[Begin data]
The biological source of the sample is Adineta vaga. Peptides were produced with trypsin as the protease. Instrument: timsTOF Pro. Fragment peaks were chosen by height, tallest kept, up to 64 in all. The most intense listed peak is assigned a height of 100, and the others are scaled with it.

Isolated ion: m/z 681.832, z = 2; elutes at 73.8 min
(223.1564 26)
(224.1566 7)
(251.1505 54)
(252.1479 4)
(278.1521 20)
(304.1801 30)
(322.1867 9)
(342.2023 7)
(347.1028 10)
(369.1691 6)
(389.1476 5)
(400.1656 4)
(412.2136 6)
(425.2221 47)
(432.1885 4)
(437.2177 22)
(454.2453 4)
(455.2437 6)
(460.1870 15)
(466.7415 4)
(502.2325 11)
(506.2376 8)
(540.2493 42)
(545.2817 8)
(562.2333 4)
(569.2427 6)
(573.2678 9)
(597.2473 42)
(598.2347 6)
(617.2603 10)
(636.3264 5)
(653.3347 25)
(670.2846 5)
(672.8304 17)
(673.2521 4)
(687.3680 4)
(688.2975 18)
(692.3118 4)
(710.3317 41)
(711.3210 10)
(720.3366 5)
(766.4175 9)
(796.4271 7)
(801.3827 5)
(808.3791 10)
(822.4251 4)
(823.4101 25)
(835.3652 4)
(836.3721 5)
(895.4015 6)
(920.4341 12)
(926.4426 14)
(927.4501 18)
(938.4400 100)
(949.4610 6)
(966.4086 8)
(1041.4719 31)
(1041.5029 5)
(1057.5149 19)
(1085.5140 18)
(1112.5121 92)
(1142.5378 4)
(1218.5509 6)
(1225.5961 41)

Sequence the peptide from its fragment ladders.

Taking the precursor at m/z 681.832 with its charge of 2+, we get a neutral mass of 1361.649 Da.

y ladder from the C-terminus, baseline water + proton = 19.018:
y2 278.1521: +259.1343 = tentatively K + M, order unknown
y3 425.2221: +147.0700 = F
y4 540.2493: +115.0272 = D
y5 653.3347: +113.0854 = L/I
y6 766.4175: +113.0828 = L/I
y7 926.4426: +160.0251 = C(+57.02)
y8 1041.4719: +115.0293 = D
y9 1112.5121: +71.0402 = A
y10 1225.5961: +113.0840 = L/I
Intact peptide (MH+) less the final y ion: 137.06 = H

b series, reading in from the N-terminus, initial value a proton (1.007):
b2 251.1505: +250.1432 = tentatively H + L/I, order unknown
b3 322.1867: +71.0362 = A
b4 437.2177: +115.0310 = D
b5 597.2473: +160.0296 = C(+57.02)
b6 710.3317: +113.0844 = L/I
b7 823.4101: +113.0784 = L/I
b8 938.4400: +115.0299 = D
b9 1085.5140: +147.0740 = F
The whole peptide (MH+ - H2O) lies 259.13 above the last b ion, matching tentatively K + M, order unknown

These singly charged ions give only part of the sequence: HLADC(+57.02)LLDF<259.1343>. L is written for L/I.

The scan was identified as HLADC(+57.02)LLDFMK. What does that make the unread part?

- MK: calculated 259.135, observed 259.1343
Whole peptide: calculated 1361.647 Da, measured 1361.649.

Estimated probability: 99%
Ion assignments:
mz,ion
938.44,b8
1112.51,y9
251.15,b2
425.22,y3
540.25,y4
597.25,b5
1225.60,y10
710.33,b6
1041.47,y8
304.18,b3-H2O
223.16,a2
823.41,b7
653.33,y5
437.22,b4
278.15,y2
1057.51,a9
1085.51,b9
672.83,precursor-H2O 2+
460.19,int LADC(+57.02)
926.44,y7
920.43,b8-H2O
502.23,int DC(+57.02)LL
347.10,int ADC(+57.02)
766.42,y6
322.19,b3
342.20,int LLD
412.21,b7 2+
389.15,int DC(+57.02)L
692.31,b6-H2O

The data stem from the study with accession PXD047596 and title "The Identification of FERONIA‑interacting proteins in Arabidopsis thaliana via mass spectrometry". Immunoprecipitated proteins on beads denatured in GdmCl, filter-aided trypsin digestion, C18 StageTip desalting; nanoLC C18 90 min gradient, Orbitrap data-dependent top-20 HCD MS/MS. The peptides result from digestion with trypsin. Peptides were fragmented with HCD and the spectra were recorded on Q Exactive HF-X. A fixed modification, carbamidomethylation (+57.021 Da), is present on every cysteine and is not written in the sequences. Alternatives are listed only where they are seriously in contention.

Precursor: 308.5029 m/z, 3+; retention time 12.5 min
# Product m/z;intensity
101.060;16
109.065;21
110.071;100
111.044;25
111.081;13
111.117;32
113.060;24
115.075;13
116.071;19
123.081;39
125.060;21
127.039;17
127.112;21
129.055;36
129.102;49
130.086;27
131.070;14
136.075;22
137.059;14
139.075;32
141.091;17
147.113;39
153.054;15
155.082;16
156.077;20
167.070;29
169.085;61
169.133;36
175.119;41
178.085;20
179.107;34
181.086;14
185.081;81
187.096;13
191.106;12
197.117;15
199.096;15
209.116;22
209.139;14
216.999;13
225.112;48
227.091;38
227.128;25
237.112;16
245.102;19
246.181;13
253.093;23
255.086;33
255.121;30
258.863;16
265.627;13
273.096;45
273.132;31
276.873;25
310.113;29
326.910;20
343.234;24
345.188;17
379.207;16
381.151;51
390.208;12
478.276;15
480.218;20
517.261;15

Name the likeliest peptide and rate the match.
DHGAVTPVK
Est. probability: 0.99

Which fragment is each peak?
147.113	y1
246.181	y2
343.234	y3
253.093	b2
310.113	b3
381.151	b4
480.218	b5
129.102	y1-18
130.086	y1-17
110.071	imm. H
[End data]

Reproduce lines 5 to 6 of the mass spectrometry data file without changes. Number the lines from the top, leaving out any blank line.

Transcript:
(251.1505 54)
(252.1479 4)